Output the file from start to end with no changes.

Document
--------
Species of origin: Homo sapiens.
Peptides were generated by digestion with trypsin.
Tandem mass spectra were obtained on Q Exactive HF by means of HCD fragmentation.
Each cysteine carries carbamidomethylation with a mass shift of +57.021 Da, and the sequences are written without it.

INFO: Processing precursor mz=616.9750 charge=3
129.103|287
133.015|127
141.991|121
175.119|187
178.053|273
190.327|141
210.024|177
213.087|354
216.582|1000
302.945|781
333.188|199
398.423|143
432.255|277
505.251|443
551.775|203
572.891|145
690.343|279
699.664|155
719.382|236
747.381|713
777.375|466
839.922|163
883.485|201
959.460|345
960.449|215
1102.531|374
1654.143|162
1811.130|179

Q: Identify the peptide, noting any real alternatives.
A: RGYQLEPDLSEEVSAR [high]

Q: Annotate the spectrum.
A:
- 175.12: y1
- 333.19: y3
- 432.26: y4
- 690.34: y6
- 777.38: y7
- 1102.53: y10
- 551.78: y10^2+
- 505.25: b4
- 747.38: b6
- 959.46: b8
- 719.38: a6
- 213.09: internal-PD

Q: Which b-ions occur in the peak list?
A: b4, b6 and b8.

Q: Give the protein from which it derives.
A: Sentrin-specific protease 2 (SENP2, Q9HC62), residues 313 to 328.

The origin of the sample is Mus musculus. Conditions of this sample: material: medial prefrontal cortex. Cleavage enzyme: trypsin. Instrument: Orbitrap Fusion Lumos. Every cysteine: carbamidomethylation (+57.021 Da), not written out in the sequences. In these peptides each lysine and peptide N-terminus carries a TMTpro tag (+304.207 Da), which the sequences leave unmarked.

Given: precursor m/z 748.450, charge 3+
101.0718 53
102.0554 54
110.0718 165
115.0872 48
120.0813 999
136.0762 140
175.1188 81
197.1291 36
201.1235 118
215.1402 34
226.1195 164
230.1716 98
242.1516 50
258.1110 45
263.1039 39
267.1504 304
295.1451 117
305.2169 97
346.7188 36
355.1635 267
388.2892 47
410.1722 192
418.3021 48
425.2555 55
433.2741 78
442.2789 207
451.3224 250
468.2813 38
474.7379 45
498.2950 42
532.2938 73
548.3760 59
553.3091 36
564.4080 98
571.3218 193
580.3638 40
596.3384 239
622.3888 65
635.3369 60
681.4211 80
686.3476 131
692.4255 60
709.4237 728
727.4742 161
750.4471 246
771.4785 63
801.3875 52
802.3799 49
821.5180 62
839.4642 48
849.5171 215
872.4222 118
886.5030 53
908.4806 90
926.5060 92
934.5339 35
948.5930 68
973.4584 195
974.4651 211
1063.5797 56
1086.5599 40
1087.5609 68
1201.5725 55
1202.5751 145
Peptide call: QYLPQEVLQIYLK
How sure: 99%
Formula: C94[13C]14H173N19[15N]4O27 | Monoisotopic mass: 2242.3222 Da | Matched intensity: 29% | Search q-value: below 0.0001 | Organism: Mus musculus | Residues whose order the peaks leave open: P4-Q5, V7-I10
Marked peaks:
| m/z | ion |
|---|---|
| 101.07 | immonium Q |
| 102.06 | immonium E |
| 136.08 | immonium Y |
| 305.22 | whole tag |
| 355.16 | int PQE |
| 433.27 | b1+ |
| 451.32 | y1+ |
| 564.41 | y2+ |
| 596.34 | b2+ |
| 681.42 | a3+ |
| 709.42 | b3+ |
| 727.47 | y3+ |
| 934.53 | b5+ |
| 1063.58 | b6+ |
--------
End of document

Species of origin: Homo sapiens.
Peptides were generated by digestion with trypsin.
Tandem mass spectra were obtained on Q Exactive HF by means of HCD fragmentation.
Each cysteine carries carbamidomethylation with a mass shift of +57.021 Da, and the sequences are written without it.

INFO: Processing precursor mz=616.9750 charge=3
129.103|287
133.015|127
141.991|121
175.119|187
178.053|273
190.327|141
210.024|177
213.087|354
216.582|1000
302.945|781
333.188|199
398.423|143
432.255|277
505.251|443
551.775|203
572.891|145
690.343|279
699.664|155
719.382|236
747.381|713
777.375|466
839.922|163
883.485|201
959.460|345
960.449|215
1102.531|374
1654.143|162
1811.130|179

Q: Identify the peptide, noting any real alternatives.
A: RGYQLEPDLSEEVSAR [high]

Q: Annotate the spectrum.
A:
- 175.12: y1
- 333.19: y3
- 432.26: y4
- 690.34: y6
- 777.38: y7
- 1102.53: y10
- 551.78: y10^2+
- 505.25: b4
- 747.38: b6
- 959.46: b8
- 719.38: a6
- 213.09: internal-PD

Q: Which b-ions occur in the peak list?
A: b4, b6 and b8.

Q: Give the protein from which it derives.
A: Sentrin-specific protease 2 (SENP2, Q9HC62), residues 313 to 328.

The origin of the sample is Mus musculus. Conditions of this sample: material: medial prefrontal cortex. Cleavage enzyme: trypsin. Instrument: Orbitrap Fusion Lumos. Every cysteine: carbamidomethylation (+57.021 Da), not written out in the sequences. In these peptides each lysine and peptide N-terminus carries a TMTpro tag (+304.207 Da), which the sequences leave unmarked.

Given: precursor m/z 748.450, charge 3+
101.0718 53
102.0554 54
110.0718 165
115.0872 48
120.0813 999
136.0762 140
175.1188 81
197.1291 36
201.1235 118
215.1402 34
226.1195 164
230.1716 98
242.1516 50
258.1110 45
263.1039 39
267.1504 304
295.1451 117
305.2169 97
346.7188 36
355.1635 267
388.2892 47
410.1722 192
418.3021 48
425.2555 55
433.2741 78
442.2789 207
451.3224 250
468.2813 38
474.7379 45
498.2950 42
532.2938 73
548.3760 59
553.3091 36
564.4080 98
571.3218 193
580.3638 40
596.3384 239
622.3888 65
635.3369 60
681.4211 80
686.3476 131
692.4255 60
709.4237 728
727.4742 161
750.4471 246
771.4785 63
801.3875 52
802.3799 49
821.5180 62
839.4642 48
849.5171 215
872.4222 118
886.5030 53
908.4806 90
926.5060 92
934.5339 35
948.5930 68
973.4584 195
974.4651 211
1063.5797 56
1086.5599 40
1087.5609 68
1201.5725 55
1202.5751 145
Peptide call: QYLPQEVLQIYLK
How sure: 99%
Formula: C94[13C]14H173N19[15N]4O27 | Monoisotopic mass: 2242.3222 Da | Matched intensity: 29% | Search q-value: below 0.0001 | Organism: Mus musculus | Residues whose order the peaks leave open: P4-Q5, V7-I10
Marked peaks:
| m/z | ion |
|---|---|
| 101.07 | immonium Q |
| 102.06 | immonium E |
| 136.08 | immonium Y |
| 305.22 | whole tag |
| 355.16 | int PQE |
| 433.27 | b1+ |
| 451.32 | y1+ |
| 564.41 | y2+ |
| 596.34 | b2+ |
| 681.42 | a3+ |
| 709.42 | b3+ |
| 727.47 | y3+ |
| 934.53 | b5+ |
| 1063.58 | b6+ |